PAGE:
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ISBN13: 9780198736752
Published: March 2017
Publisher: Oxford University Press
Country of Publication: UK
Format: Paperback
Price: Out of print

Criminology is a core, introductory textbook that takes students further. From the first chapter, students are encouraged to regard themselves as producers of criminological knowledge. Starting from the basics, the book takes students on a journey through the subject. This begins with what crime is and the theories that try to explain it, through society's response to crime, and ultimately to how to carry out independent research and plan first steps in a career.

The critical, applied approach is emphasized through some of the many features that are integrated throughout the book. These include conversations with authentic voices from the field, compelling personal insights from the authors, and challenges to students to question assumptions, apply knowledge and critically reflect on their personal viewpoints.

The ultimate goal behind Criminology is a bold, important, and ambitious one. Both student-focused and research engaged, the purpose of the book is to contribute towards producing the next generation of criminologists who are switched-on, excited, active, and - above all - critical.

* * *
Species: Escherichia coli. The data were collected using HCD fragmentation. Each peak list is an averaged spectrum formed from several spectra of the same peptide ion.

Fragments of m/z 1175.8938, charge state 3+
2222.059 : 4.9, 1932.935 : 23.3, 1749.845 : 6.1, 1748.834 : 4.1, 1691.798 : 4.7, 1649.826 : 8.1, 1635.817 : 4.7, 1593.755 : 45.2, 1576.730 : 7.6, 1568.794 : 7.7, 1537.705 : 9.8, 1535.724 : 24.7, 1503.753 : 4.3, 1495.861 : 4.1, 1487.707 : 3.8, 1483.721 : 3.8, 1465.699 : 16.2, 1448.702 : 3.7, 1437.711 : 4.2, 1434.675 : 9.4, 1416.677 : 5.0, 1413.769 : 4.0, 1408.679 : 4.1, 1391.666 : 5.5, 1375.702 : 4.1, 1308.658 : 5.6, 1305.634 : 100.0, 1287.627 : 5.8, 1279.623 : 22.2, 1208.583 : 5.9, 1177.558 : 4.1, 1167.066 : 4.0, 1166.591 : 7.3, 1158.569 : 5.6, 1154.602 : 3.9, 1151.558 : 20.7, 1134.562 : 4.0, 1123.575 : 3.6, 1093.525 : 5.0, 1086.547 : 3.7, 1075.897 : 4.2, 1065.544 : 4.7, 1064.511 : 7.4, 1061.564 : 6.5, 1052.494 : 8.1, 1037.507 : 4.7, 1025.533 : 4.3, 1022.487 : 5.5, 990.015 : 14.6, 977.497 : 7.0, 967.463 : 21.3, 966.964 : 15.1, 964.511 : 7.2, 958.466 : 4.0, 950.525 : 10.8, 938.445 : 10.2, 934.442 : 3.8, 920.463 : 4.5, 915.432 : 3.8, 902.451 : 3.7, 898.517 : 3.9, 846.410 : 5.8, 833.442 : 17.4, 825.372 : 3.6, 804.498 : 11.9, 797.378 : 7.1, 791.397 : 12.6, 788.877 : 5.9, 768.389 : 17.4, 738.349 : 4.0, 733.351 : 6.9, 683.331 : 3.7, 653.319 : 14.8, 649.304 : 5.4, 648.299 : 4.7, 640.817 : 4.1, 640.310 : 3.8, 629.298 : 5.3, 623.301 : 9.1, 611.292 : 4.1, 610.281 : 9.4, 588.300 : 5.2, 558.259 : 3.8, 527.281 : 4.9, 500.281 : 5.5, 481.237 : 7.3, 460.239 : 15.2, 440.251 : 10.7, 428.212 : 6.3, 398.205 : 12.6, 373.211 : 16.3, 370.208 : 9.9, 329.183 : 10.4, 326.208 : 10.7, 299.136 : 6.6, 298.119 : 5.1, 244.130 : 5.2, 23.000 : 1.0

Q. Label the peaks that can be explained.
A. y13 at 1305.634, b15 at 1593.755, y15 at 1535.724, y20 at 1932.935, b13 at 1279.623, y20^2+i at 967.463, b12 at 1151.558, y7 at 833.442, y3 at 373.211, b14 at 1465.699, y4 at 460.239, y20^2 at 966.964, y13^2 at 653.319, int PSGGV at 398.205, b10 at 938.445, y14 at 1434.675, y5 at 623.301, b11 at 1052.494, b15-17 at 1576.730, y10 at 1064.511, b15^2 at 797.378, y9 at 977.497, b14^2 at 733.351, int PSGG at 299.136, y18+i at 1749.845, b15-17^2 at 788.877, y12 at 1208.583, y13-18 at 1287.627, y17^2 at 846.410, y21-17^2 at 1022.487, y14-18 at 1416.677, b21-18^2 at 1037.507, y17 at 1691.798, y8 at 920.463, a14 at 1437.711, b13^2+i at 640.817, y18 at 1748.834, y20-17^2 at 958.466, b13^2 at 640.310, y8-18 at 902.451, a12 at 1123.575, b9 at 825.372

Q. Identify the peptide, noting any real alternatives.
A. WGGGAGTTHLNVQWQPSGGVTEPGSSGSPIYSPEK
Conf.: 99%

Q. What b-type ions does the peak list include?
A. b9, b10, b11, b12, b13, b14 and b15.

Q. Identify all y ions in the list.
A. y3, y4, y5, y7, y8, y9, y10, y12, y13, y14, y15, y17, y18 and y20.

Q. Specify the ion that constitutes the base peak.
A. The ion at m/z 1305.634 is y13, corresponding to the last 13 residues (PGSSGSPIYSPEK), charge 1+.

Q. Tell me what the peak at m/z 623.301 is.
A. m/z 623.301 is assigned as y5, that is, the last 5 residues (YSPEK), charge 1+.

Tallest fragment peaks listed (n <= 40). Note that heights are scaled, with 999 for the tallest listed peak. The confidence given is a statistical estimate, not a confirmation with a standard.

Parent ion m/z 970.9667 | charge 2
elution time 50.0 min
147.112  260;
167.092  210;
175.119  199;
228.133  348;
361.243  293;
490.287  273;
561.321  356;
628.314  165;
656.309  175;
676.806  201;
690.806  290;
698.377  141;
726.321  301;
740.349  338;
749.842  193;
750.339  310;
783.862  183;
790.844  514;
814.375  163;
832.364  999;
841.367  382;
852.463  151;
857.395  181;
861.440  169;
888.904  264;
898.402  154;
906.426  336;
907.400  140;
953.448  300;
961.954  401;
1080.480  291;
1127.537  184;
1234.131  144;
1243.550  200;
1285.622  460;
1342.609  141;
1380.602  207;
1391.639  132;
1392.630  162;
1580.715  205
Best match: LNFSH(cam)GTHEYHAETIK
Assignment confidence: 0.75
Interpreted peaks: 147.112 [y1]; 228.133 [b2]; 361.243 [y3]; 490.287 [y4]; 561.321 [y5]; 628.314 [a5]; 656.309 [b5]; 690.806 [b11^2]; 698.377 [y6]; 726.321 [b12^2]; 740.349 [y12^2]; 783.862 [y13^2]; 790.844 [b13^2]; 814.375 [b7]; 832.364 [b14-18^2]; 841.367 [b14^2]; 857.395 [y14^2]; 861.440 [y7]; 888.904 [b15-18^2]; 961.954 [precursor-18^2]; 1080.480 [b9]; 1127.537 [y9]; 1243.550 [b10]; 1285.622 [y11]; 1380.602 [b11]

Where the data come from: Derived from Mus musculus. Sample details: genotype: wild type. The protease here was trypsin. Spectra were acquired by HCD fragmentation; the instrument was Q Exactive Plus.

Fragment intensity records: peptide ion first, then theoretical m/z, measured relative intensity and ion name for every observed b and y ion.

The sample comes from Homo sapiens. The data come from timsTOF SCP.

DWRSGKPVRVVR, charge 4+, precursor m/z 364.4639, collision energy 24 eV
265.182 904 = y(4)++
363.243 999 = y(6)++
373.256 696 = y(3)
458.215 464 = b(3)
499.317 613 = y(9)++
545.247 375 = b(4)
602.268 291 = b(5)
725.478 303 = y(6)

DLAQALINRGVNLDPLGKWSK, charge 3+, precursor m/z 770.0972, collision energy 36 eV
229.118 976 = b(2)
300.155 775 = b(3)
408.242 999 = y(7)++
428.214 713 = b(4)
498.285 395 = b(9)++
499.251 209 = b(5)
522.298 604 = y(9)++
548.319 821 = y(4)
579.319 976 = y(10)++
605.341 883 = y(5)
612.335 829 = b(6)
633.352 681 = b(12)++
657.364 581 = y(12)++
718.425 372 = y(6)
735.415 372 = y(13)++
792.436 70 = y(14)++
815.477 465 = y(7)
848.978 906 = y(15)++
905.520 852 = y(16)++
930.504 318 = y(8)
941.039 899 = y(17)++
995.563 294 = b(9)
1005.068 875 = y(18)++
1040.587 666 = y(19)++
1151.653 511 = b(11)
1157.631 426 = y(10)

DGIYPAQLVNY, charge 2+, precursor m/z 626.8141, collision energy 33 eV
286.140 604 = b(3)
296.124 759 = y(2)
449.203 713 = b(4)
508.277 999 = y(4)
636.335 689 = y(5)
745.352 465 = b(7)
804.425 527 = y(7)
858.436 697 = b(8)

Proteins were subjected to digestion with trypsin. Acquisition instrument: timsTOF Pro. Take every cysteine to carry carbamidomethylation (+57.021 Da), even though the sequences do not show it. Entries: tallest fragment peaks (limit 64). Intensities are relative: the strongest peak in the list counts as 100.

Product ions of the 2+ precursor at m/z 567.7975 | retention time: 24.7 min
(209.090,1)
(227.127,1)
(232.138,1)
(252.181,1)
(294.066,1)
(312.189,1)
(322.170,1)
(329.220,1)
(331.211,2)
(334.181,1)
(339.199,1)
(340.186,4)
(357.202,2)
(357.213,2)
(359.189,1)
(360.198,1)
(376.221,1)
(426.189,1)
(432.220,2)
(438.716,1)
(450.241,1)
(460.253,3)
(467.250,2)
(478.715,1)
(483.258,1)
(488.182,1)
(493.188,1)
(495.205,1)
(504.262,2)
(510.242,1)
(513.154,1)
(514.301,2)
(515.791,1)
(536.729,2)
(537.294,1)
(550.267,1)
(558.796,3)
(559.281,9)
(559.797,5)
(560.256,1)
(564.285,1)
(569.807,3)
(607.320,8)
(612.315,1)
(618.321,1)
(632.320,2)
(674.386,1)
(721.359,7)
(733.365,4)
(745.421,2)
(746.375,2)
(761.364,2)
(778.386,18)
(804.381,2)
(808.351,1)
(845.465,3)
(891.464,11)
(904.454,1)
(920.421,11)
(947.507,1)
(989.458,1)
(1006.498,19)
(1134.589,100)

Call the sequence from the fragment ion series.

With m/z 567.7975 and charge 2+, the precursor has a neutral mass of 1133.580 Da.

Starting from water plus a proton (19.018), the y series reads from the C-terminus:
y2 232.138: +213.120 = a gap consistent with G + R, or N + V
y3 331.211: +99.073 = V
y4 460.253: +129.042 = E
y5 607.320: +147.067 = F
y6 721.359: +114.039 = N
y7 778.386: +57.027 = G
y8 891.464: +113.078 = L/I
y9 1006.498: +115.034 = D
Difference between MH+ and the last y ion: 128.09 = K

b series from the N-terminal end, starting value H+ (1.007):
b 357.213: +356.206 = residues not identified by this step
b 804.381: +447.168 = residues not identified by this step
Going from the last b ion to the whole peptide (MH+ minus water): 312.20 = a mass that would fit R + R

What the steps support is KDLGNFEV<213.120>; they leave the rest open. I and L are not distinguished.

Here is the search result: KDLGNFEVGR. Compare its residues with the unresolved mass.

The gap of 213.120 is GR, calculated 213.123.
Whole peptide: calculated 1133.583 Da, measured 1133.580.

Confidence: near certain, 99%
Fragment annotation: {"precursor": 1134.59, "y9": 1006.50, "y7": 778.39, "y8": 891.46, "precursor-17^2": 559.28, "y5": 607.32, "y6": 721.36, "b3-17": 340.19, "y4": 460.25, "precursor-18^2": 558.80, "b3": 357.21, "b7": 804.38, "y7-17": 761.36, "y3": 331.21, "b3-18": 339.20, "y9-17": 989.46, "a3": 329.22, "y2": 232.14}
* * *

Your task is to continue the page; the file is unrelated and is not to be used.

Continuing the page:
Part 1: Journeying into Criminology
1.: Becoming a student: tips, tricks, and tools for effective learning
2.: What is the study of criminology?

Part 2: Exploring Crime
3.: What is 'crime'?
4.: What is 'justice'?
5.: Crime statistics
6.: How does criminology 'know' about crime?
7.: Crime and the media
8.: Victimology and hate crime
9.: Youth crime and youth justice
10.: Race, ethnicities and the criminal justice system
11.: Gender and feminist criminology

Part 3: Explaining Crime
12.: Free will, Classicism and rational choice
13.: Biological and psychological positivism
14.: Sociological positivism
15.: Critical criminology: challenging the 'usual suspects'
16.: Critical criminology: new and future directions
17.: Right and left realism
18.: Integrated theories of crime
19.: Searching for the causes of crime

Part 4: Responding to Crime
20.: Criminal justice principles
21.: Criminal justice: policy, practice, and people
22.: Crime prevention: ideas and practice
23.: Crime control, policing, and community safety
24.: Punishment and the idea of 'just deserts'
25.: Rehabilitation of offenders
26.: Alternatives to punishment: diversion and restorative justice
27.: Critical perspectives on crime and punishment

Part 5: Becoming a Researcher of Criminology
28.: Becoming a researcher and knowledge producer
29.: Reflective learning: applying your skills to employability, or future study
30.: Journeying into employability and careers: from university to the workplace